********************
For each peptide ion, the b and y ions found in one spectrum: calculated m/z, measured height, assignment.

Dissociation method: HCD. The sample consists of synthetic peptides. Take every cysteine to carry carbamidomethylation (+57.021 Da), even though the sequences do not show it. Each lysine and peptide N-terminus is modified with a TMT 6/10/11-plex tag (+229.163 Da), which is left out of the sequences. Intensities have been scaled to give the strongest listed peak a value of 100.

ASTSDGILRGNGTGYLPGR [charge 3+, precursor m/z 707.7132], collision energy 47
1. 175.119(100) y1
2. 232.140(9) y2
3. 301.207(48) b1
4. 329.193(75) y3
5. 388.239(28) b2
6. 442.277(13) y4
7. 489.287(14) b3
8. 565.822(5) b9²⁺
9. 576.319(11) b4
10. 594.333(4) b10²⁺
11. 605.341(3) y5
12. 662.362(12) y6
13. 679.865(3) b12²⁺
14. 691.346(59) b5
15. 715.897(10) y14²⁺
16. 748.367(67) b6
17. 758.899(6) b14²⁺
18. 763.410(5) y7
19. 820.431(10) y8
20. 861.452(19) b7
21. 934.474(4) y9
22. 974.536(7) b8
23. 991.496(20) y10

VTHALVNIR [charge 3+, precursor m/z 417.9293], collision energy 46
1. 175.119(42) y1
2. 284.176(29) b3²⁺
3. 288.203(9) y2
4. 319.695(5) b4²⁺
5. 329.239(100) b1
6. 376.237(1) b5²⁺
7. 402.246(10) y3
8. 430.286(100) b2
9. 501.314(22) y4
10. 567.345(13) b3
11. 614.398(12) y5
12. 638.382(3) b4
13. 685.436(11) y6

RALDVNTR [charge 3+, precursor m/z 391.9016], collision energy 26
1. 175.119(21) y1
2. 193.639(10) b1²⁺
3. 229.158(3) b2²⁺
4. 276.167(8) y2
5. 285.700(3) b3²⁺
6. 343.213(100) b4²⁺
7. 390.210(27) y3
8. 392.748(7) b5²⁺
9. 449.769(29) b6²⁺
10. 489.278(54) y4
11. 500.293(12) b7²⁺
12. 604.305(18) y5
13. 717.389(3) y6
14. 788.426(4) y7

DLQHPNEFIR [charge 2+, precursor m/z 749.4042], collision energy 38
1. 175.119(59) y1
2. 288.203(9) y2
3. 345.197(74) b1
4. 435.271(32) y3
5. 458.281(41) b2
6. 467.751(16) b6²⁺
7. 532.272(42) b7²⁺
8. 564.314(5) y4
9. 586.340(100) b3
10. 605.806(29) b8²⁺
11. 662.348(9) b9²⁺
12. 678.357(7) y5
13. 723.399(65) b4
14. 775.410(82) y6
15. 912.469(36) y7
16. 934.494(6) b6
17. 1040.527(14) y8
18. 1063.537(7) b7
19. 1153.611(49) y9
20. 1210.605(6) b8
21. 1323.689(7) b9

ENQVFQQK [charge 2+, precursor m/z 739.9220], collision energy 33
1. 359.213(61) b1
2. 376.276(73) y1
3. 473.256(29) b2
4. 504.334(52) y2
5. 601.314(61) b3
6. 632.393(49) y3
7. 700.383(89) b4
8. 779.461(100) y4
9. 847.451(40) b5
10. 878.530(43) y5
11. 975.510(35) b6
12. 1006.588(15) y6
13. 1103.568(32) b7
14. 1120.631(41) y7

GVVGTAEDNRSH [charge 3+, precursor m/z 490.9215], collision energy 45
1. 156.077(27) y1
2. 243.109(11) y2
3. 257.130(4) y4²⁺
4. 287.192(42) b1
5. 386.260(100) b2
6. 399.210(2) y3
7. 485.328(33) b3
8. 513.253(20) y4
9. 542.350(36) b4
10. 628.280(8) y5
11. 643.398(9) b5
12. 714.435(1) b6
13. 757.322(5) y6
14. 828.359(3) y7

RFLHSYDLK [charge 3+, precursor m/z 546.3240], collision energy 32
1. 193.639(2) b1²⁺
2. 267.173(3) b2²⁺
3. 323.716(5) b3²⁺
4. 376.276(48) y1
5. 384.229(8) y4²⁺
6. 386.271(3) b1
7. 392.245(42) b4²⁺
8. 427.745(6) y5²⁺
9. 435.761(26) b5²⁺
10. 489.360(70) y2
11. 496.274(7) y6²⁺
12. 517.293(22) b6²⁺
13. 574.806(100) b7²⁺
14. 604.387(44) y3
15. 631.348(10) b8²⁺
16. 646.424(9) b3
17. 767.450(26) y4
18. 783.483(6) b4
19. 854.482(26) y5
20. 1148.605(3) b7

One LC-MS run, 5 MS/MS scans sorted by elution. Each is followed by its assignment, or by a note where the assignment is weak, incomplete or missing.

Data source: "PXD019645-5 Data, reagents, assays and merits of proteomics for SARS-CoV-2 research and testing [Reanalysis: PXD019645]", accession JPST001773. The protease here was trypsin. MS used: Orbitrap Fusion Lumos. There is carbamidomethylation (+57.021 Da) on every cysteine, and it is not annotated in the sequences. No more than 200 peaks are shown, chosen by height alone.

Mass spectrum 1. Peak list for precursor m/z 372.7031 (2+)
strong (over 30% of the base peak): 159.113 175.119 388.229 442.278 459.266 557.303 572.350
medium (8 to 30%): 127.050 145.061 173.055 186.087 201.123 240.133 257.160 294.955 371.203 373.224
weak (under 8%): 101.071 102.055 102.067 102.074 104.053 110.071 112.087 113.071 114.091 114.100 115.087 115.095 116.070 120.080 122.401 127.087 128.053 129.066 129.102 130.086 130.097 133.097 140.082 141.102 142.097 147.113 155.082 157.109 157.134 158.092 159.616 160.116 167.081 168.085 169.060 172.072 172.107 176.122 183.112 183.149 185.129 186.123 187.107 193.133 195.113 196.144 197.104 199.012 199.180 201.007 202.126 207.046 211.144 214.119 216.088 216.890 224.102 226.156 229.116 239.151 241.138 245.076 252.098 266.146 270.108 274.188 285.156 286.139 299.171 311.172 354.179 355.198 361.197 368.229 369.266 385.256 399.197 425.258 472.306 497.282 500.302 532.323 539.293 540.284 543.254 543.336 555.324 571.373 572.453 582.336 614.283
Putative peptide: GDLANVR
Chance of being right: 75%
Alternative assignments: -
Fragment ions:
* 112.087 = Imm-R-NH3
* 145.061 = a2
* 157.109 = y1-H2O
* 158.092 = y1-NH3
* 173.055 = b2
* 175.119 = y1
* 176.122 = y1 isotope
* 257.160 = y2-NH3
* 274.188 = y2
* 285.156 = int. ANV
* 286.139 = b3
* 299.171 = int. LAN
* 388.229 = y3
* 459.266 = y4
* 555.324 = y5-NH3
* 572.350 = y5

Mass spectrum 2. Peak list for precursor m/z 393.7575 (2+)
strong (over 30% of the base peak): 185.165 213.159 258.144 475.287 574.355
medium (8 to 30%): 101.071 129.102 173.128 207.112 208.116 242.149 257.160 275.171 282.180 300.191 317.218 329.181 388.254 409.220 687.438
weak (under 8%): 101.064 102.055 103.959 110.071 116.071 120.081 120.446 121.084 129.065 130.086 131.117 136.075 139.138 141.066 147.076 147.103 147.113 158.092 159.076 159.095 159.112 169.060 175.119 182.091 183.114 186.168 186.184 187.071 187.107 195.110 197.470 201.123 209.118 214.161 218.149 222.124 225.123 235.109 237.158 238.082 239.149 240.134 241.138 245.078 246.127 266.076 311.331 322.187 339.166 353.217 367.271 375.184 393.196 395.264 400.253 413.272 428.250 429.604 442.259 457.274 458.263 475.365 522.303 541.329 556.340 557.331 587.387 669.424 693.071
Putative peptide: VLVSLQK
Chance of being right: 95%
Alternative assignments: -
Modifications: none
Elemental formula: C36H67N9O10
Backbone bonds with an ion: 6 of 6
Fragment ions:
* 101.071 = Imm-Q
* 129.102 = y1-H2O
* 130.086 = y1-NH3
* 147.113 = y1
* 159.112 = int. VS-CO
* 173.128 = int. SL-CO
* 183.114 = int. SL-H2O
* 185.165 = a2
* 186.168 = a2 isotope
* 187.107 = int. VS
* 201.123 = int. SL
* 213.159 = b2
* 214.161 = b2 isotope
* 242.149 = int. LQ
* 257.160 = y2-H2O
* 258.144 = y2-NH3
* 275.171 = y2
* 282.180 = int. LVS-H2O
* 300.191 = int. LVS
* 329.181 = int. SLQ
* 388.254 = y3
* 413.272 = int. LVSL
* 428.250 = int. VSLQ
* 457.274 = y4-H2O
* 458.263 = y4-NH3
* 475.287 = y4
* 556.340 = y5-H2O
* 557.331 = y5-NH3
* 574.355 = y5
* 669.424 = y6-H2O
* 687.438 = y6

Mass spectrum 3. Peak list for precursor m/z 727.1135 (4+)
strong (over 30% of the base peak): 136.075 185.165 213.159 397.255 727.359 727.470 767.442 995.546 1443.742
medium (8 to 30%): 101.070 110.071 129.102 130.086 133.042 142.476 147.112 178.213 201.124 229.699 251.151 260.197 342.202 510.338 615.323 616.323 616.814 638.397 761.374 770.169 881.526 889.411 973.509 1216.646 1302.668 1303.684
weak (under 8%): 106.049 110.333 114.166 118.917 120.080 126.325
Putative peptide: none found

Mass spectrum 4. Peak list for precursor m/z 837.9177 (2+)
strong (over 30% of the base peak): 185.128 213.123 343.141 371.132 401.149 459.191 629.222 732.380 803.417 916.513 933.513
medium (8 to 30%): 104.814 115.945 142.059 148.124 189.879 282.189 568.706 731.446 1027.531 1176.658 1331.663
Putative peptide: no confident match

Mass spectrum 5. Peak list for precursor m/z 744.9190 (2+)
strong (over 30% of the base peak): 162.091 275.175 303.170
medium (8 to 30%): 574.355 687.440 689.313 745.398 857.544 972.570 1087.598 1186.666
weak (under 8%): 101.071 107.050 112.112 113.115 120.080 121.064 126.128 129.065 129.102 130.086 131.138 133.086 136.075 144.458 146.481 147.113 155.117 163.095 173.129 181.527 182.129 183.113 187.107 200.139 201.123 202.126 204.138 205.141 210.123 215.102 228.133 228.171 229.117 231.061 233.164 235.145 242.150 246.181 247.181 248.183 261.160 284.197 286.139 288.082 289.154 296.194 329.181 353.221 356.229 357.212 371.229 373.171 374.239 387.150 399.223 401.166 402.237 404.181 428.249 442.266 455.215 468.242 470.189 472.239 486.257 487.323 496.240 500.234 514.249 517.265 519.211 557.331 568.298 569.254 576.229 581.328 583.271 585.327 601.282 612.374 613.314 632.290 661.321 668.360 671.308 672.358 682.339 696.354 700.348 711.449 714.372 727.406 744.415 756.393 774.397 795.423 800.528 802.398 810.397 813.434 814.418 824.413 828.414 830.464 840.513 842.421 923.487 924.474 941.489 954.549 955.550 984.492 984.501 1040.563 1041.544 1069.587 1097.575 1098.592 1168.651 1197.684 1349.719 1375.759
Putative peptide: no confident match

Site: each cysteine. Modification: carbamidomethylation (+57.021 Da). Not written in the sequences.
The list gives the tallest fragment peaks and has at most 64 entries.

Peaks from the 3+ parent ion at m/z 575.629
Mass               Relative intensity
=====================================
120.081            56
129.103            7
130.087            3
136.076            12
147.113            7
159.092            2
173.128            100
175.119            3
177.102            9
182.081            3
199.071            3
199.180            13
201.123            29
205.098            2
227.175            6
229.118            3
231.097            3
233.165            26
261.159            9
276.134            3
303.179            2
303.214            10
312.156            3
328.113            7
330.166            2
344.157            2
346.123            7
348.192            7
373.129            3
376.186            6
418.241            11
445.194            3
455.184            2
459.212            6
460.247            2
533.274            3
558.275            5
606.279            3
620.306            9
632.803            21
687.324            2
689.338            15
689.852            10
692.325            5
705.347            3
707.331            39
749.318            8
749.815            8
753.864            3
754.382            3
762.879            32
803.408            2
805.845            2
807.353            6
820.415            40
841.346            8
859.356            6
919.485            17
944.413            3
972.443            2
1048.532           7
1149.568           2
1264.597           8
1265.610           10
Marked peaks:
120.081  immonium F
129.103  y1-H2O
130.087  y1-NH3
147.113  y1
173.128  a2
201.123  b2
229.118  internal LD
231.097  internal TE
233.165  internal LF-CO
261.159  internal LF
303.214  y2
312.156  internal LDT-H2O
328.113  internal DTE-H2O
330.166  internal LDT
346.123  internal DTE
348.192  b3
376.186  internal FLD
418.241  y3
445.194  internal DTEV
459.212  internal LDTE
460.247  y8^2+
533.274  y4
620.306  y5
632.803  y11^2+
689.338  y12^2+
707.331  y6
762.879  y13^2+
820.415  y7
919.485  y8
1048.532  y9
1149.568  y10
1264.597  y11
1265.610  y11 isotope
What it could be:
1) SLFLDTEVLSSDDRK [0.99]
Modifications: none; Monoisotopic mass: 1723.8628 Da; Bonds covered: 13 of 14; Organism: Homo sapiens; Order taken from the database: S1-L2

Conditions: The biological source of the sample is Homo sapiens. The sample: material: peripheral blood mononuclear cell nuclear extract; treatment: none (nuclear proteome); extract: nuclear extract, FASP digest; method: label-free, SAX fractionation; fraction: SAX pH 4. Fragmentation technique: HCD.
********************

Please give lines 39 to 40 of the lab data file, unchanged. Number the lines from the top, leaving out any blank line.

12. 638.382(3) b4
13. 685.436(11) y6